Gold prices gained on Friday, thanks to a softer dollar, but non-yielding bullion was headed for its biggest quarterly decline since March last year on an ongoing aggressive monetary policy stance by central banks worldwide.
Spot gold rose 0.7% to $1,671.68 per ounce by 0823 GMT. Prices are set for their best weekly gain since end-July, up 1.7% so far. For the quarter, however, it is down 7.4% — its worst since the first quarter of 2021.
U.S. gold futures added 0.7% to $1,681.00.
The dollar index touched a one-week low, making gold less expensive for buyers holding other currencies.
"The slowdown of the U.S. dollar is supporting gold," said Carlo Alberto De Casa, external analyst for Kinesis Money, adding short term outlook for gold, however, still remains weak.
The trend of gold is mostly related to interest rates, and the aggressive shift in the monetary policy of the Federal Reserve and other central banks have been a bearish catalyst for bullion, De Casa added.
Fed policymakers have been resolute in raising interest rates despite a turmoil in global financial markets. Although gold is considered a safe bet in times of economic and political uncertainty, rate hikes tend to dull the appeal of bullion, which yields no interest.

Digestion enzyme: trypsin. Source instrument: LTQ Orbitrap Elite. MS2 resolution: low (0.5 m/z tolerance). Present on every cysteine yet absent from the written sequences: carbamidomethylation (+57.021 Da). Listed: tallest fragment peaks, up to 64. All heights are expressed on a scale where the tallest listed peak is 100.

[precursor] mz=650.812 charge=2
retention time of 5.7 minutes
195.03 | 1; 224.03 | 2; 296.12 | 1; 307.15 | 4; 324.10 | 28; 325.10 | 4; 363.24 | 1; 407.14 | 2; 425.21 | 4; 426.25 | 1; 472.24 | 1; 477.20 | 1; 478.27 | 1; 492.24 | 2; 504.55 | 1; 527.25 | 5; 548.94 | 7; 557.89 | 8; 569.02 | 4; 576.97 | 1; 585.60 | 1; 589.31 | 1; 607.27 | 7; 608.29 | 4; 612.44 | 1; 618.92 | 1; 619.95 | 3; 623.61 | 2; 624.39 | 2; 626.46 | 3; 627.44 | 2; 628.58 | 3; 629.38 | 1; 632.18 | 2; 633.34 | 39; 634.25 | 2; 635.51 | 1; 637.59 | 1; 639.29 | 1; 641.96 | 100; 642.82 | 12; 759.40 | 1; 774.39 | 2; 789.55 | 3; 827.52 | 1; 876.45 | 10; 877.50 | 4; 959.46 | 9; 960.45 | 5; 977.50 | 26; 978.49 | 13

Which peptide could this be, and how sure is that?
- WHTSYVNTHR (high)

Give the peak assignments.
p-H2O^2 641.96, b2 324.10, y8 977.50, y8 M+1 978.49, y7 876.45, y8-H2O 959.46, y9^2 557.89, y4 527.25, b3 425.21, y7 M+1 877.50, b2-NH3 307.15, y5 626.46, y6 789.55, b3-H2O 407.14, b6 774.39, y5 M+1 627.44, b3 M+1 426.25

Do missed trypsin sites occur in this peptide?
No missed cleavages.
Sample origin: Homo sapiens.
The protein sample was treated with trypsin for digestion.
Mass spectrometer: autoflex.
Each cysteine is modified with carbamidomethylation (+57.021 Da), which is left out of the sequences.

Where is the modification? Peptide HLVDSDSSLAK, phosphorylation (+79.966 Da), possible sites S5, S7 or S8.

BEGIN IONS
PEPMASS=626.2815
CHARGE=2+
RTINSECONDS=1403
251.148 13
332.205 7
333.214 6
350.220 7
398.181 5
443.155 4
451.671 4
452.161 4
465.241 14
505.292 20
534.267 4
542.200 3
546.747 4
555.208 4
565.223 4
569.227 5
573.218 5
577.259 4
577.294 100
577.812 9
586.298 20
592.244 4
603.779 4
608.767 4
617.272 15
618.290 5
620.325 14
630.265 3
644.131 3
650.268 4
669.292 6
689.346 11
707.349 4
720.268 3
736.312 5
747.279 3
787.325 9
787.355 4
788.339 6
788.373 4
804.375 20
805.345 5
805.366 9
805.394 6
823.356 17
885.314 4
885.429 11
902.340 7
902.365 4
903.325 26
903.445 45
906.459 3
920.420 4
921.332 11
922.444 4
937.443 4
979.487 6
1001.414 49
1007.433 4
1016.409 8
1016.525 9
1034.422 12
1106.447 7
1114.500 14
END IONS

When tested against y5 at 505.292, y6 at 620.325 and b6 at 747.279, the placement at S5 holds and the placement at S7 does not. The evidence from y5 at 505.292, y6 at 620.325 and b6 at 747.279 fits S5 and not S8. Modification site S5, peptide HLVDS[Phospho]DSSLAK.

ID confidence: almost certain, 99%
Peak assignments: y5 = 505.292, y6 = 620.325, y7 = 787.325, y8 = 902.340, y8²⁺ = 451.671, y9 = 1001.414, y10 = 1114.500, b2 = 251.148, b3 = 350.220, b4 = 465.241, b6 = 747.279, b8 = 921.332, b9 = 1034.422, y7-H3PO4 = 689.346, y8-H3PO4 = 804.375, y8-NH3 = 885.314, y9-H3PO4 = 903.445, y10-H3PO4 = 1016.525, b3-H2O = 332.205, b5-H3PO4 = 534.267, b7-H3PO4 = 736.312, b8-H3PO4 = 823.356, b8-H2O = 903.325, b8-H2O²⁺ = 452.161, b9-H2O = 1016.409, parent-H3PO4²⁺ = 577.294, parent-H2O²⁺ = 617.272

Meanwhile, Britain's economy unexpectedly grew in the second quarter but was below its pre-pandemic peak, contrary to an earlier estimate that it had recovered.
"As we move towards let's say October, November, the physical demand from India, China is going to be supportive," said Ajay Kedia, director at Kedia Commodities in Mumbai.
"So, I'm not much bearish on gold, prices should get support near $1,600."
Spot silver rose 1.6% to $19.12 per ounce, while platinum jumped 1.1% to $874.26. Both metals were headed for their second straight quarterly decline.
Palladium climbed 1.2% to $2,226.52 and has gained about 15% so far in the quarter.
(Reporting by Arundhati Sarkar and Eileen Soreng in Bengaluru; editing by Uttaresh.V)